How do we attract tomorrow’s talent to manufacturing?

Insight from Julie Mordue, Client Relationship Manager at NRG.

As one of the top 5 UK regions for advanced manufacturing, the pressure on sourcing skilled talent in the North East region heightens the need for each employer to define their long term talent strategy.

In a competitive talent market manufacturing is not always viewed as offering the most attractive career prospects or the industry in which to build a professional career.

Industry 4.0 provides a fantastic opportunity to showcase the emerging technologies and innovation to attract tomorrow’s talent with STEM skills. But, this talent pool is in high demand by many other industries. Manufacturing is not top of the list for today’s school leavers.

So how do we change perceptions of what it is like to work in modern manufacturing? Can we engage with young people and those who influence their career choices? How can we change perceptions of careers in modern manufacturing?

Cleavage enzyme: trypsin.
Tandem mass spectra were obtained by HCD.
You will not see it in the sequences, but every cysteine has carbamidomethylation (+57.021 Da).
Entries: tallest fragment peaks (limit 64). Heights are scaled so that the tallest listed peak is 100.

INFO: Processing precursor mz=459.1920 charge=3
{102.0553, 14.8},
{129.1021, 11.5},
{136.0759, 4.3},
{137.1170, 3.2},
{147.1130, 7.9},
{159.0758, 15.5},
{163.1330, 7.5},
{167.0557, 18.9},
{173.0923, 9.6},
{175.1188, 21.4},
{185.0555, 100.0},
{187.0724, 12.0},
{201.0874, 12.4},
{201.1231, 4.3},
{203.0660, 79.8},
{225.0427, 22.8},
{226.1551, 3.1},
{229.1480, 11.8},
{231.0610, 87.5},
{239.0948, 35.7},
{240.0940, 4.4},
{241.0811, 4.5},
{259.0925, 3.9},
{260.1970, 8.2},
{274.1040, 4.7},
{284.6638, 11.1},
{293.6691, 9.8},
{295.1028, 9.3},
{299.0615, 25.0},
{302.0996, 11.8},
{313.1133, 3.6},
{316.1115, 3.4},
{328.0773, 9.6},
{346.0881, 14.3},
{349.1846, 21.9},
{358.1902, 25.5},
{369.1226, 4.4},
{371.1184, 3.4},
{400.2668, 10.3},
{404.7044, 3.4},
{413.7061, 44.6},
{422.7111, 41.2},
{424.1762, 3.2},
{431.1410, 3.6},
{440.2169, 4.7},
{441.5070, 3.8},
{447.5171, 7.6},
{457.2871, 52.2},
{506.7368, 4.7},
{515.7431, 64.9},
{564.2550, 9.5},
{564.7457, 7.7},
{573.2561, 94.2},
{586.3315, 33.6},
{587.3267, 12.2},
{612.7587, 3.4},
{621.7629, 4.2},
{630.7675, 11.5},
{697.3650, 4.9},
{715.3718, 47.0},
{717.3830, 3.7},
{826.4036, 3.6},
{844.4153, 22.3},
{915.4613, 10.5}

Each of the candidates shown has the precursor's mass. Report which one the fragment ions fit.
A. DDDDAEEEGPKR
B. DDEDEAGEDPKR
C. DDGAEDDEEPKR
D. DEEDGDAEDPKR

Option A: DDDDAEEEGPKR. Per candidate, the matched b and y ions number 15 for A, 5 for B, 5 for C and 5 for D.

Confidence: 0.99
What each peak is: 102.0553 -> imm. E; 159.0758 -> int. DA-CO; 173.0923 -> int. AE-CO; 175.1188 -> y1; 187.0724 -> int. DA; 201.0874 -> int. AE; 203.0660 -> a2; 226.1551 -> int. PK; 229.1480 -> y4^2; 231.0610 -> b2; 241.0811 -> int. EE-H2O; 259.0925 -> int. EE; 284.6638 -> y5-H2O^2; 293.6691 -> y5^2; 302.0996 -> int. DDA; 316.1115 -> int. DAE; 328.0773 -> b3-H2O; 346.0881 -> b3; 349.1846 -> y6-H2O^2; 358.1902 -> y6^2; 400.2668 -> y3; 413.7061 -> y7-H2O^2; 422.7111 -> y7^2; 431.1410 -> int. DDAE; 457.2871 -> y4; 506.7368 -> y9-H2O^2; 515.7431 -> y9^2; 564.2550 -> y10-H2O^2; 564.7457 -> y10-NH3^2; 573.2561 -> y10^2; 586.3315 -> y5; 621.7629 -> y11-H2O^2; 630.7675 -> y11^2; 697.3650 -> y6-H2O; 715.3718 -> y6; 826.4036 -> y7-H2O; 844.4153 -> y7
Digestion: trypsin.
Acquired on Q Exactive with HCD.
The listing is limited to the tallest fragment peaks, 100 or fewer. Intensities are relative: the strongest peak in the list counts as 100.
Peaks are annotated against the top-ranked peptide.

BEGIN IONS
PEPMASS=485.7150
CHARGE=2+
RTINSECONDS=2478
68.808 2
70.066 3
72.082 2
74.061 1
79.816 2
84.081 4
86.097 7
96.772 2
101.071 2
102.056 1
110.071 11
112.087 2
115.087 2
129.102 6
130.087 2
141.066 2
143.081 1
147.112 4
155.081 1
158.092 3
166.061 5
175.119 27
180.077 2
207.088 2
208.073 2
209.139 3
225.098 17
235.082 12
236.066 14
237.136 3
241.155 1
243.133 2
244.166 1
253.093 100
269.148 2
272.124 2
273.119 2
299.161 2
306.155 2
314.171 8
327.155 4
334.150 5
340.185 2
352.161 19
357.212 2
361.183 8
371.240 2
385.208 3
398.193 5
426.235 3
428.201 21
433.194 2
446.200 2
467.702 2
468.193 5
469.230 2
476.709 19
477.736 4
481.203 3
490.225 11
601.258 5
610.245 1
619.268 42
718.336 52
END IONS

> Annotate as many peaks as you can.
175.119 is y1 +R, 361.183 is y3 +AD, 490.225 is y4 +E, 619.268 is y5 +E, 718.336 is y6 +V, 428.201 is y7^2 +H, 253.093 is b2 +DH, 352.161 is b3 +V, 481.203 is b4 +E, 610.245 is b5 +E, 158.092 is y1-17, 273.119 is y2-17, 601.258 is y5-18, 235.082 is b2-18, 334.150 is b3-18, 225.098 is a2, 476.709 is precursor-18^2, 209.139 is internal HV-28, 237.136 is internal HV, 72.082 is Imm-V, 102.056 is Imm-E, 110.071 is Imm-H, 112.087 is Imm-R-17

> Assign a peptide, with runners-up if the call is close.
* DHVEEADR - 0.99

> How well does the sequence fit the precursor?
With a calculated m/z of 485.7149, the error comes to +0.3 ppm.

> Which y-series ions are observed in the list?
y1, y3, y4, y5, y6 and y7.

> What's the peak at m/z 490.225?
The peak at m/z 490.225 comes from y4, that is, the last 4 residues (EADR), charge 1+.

Many manufacturers are already doing considerable outreach to schools including; Primary Engineer, Industrial Cadets and Tomorrow’s Engineer. By engaging with students while they are still in education, companies can help to change negative perceptions of manufacturing. Let’s not forget that we also need to connect with parents, teachers and those inspiring careers such as, sports coaches, to separate myths from realities.

Manufacturing leaders can no longer wait to develop talent strategies. HR professionals understand the need to define a long term talent strategy. Unfortunately, day to day HR-tasks such as the need to fill immediate, business critical vacancies often take precedence.

Given the increasing importance of talent planning and organisational development, we are seeing a rise businesses outsourcing their current recruitment and to elevate their employee value proposition (EVP) thus freeing in-house HR to focus on more strategic objectives.

Just as investment in technology is driving innovation in manufacturing, companies need to invest in the planning and attraction of their future workforce ensuring the continued success of manufacturing in the North East.